The Common Good
July-August 1996

Until Things Fall Apart

by Julienne Gage | July-August 1996

Why does the West ignore Africa until crisis strikes?

The West paid little attention to repression in Nigeria until last year’s execution of Ken Saro-Wiwa and eight other human rights activists. About Liberia, former Secretary of State George Shultz said, “By the time African crises receive this level of outside attention, the moment of averting catastrophe or sealing the peace has all too often passed.”

Kenya, which will hold key elections in the next 18 months, could well be the next place where international laissez-faireism toward Africa comes to a boil. While Kenya has often been portrayed as Africa’s most democratic country, human rights groups paint a less-rosy picture.

For example, Amnesty International reported recently that prisoner of conscience Koigi Wa Wamire was sentenced to four years in prison and six cane strokes on trumped-up charges of “robbery with violence”—an accusation that usually carries the death penalty. Foreign Minister Robert Ouko and 28 others were brutally murdered in 1990. His brother Barak Mbajah, a political exile, decried the lack of outside support for human rights—especially from the U.S. government which, he said, “waits until things fall apart.”

Kenya’s 1992 election, touted by the government as the country’s first “free” vote, was widely dismissed as fraudulent by outside observers including then-U.S. Ambassador Smith Hempstone. President Daniel Arap Moi, in power since 1978, swore he would never agree to multiparty politics.

Moi has consistently stifled opposition, including threats against press freedom such as a proposal to create a press council with the authority to “license” journalists. Conveniently, Moi’s KANU government owns most media. Moi announced in February that he would have anyone who “insulted” him arrested. Since 1991 the Moi government has agitated ethnic tension and violence in the Rift Valley Province, leaving 1,500 dead and 300,000 displaced—a strategic move to maintain power over 42 tribes.

The popular opposition Safina Party is not formally registered, but it has been gathering support across tribal, racial, age, and class barriers. Conservationist and anthropologist Richard Leakey’s leadership in the emerging Safina opposition bloc has made him the target of death threats.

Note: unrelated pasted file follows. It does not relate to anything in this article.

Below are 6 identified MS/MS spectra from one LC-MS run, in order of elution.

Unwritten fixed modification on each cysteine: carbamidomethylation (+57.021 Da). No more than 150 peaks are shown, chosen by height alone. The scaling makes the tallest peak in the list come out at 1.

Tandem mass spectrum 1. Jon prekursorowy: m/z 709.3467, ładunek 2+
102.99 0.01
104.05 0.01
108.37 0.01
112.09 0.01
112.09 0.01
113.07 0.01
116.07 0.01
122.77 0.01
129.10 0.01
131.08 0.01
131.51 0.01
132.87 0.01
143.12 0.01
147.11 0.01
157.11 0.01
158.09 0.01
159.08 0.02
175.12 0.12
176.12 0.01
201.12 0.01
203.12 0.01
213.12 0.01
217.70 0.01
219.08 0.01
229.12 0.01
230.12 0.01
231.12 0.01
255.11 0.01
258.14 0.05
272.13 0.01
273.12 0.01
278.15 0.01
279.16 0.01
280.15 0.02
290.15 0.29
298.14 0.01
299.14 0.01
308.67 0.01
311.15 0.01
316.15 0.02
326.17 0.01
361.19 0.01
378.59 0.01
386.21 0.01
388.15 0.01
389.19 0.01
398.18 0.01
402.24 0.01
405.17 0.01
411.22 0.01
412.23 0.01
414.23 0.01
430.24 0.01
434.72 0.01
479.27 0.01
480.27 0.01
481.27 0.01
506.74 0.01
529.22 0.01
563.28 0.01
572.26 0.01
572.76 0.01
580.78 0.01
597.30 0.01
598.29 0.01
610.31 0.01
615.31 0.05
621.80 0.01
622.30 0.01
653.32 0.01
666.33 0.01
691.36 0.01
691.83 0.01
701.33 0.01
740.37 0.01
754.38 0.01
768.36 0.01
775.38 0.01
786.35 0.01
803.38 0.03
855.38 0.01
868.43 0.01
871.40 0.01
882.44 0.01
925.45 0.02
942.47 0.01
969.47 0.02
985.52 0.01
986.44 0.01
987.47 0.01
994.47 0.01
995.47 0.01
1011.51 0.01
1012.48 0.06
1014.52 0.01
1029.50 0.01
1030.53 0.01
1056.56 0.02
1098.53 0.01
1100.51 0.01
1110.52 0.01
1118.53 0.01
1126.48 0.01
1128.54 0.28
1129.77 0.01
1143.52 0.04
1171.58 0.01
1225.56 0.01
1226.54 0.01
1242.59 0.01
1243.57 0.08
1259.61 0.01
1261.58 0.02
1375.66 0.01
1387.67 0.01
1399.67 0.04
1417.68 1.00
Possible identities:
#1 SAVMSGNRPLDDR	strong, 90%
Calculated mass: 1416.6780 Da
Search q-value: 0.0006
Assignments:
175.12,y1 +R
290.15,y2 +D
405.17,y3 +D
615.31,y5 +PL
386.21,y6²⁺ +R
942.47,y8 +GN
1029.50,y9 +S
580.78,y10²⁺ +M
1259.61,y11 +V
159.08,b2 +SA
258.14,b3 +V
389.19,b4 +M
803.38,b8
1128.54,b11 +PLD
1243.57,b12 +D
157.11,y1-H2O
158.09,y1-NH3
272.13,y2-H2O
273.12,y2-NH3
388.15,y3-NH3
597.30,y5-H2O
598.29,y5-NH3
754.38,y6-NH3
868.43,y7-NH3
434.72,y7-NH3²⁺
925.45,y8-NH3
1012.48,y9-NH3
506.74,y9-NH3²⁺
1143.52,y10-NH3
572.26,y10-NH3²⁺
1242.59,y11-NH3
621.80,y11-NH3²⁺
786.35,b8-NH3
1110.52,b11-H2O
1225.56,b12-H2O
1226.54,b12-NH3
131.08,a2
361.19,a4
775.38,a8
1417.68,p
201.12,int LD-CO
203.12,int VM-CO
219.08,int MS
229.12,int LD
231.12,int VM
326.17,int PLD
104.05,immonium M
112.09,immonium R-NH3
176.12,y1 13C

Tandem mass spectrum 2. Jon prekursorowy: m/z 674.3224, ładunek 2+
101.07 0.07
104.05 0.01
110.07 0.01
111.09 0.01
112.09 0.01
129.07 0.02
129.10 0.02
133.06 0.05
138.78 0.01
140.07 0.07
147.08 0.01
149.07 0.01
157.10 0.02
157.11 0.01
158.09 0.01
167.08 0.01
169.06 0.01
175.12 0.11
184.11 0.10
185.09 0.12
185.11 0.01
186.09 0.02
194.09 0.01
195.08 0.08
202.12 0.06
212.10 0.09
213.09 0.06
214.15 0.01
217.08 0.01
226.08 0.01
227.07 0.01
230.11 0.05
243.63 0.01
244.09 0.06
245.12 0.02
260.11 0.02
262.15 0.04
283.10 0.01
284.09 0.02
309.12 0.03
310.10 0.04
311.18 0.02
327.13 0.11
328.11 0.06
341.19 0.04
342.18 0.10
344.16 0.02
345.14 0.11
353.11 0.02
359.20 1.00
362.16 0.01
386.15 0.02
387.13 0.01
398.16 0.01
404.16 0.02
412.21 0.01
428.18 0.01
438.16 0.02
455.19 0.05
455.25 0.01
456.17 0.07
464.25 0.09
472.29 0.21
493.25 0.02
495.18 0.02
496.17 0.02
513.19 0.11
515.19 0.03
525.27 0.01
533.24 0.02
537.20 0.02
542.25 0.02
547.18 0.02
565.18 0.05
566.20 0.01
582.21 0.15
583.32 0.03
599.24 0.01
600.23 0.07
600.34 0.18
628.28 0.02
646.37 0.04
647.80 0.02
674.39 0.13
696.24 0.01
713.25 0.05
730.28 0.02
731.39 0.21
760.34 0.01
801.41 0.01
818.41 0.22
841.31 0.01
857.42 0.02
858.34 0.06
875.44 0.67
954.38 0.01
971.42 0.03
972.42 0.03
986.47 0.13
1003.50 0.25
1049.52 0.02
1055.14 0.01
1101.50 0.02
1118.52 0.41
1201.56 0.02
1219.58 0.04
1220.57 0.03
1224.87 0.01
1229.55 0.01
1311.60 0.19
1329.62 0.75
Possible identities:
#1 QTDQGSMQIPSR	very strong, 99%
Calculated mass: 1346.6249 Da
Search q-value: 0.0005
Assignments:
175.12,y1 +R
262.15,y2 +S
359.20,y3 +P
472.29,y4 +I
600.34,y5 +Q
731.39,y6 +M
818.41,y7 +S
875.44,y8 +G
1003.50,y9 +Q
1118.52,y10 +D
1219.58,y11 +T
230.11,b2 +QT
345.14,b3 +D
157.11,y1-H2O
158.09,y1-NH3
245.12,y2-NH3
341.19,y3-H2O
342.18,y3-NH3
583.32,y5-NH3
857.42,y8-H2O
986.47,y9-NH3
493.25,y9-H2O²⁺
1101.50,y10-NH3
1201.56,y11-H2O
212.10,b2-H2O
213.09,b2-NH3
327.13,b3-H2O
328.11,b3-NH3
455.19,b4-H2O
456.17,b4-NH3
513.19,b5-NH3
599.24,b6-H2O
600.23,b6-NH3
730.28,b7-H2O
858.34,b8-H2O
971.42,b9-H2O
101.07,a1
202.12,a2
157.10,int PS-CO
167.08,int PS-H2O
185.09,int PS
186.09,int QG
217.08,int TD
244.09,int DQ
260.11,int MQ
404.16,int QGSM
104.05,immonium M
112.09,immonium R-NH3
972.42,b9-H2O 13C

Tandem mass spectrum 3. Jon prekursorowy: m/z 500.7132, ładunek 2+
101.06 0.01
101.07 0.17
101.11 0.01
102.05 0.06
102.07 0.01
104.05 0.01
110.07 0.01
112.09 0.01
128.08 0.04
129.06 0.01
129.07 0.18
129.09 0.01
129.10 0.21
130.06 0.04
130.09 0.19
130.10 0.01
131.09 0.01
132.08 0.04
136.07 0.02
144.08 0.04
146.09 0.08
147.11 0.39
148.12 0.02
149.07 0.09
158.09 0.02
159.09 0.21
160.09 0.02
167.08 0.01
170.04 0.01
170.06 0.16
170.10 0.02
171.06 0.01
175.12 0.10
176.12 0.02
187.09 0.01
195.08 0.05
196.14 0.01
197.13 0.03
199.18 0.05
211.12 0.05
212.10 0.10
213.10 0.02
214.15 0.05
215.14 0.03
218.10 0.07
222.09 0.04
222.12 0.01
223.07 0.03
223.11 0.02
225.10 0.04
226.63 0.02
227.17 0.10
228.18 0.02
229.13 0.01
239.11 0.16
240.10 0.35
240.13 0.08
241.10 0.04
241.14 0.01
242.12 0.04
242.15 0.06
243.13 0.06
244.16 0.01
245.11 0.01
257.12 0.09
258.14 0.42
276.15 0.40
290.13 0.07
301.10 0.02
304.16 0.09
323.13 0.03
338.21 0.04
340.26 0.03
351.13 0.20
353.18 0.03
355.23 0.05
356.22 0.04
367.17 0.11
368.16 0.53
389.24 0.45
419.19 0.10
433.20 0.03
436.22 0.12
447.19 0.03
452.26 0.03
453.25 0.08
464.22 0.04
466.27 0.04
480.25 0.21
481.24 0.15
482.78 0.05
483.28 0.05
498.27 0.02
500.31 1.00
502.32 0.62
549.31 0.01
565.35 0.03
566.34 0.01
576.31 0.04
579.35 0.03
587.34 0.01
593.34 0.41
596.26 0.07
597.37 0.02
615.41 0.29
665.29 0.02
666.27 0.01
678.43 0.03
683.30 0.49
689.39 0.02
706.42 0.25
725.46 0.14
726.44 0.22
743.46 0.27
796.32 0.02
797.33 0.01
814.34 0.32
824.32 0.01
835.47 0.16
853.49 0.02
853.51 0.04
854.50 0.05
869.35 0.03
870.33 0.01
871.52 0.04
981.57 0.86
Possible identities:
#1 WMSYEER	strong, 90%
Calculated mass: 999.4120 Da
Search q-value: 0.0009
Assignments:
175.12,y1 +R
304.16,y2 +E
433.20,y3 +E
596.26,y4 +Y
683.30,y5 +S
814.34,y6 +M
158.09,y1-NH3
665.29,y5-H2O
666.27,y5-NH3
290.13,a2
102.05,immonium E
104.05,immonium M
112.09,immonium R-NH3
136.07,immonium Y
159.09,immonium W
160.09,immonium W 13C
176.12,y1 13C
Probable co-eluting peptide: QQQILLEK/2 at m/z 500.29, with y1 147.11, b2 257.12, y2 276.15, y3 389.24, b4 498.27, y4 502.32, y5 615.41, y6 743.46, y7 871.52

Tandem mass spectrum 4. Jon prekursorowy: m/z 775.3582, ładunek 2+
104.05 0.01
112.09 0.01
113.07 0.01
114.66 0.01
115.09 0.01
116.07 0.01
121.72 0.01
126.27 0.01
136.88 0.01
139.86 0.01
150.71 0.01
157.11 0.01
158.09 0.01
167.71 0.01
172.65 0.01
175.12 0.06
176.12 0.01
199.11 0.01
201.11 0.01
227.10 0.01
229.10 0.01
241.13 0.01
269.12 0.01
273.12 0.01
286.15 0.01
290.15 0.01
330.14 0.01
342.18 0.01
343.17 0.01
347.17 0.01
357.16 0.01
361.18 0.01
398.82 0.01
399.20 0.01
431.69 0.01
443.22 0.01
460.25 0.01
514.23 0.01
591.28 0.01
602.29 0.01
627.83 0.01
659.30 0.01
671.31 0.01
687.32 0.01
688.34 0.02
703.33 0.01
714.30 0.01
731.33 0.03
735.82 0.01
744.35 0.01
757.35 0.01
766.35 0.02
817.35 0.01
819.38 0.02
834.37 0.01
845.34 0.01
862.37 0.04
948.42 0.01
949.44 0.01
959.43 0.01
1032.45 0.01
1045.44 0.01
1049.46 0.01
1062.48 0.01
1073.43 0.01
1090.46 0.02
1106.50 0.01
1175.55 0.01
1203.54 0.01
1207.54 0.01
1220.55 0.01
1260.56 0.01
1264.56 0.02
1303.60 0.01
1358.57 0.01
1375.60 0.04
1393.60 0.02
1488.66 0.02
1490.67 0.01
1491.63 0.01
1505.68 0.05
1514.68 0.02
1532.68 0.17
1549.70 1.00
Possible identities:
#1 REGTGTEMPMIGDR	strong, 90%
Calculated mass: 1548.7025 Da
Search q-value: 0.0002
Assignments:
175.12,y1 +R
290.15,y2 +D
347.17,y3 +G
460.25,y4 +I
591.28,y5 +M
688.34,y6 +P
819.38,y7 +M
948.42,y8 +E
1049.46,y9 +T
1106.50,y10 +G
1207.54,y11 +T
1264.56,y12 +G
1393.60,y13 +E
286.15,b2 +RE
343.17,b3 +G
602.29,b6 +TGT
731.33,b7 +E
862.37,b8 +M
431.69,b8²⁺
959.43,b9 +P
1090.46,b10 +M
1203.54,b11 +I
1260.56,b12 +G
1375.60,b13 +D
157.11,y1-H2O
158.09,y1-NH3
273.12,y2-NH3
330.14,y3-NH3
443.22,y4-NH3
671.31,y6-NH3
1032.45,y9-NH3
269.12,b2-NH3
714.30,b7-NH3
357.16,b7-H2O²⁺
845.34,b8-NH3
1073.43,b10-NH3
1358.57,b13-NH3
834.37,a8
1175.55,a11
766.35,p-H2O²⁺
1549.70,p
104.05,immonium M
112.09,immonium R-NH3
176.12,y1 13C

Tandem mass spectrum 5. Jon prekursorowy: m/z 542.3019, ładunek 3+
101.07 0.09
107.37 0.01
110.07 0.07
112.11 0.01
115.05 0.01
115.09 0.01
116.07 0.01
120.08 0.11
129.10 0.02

Moi blocked registration of Safina last year and attempted to undermine its mass appeal by accusing unifiers such as Leakey of being “white colonists.” In reality, says Njeri Kabeberi of the Kenya Human Rights Commission and Safina Party, Safina’s two prominent white members, Leakey and Robert Shaw, are carving out a new place for white involvement in opposition Kenyan politics.

THE UNITED STATES froze aid to Kenya in 1991, until it cleaned up its record of abuses and allowed for a multiparty system. Aid was restored in 1993 after the “fair” multiparty elections of 1992, over the protest of Ambassador Hempstone. While in the past Germany and Denmark have conditioned aid on political reform, in March aid was renewed by all donor countries. Human rights activists fear that the restoration of aid will undercut efforts to bring about government reform. Rep. John Porter (R-Ill.) has introduced a resolution in Congress that calls for support of Kenyan human rights.

Perhaps the West is tired of Africa’s depressing news. We are exhausted by stories like those from Rwanda or Somalia or Liberia— places, it seems, always needing to be bailed out by the West because they’re in another social, economic, and political predicament out of control. We have forgotten that it was the West that first divided and conquered Africa.

The Kenyan elections could be held any time between October and the end of next year. U.S. and other Western aid, used appropriately, could play an important role in encouraging free and fair elections, but only if enough support is expressed in advance by those concerned with genuine openings for democracy and human rights. If any hope for such reform exists, Kenya must be reached before it becomes the next Nigeria, Somalia, Rwanda, or Liberia. The international community’s response to Kenya at this juncture could set a more proactive precedent for all of Africa in the decades to come.

Upon leaving his post in Nairobi in 1993, Ambassador Hempstone said, “Now I am free at last. The people of Kenya, unfortunately, are not. Does anybody care?”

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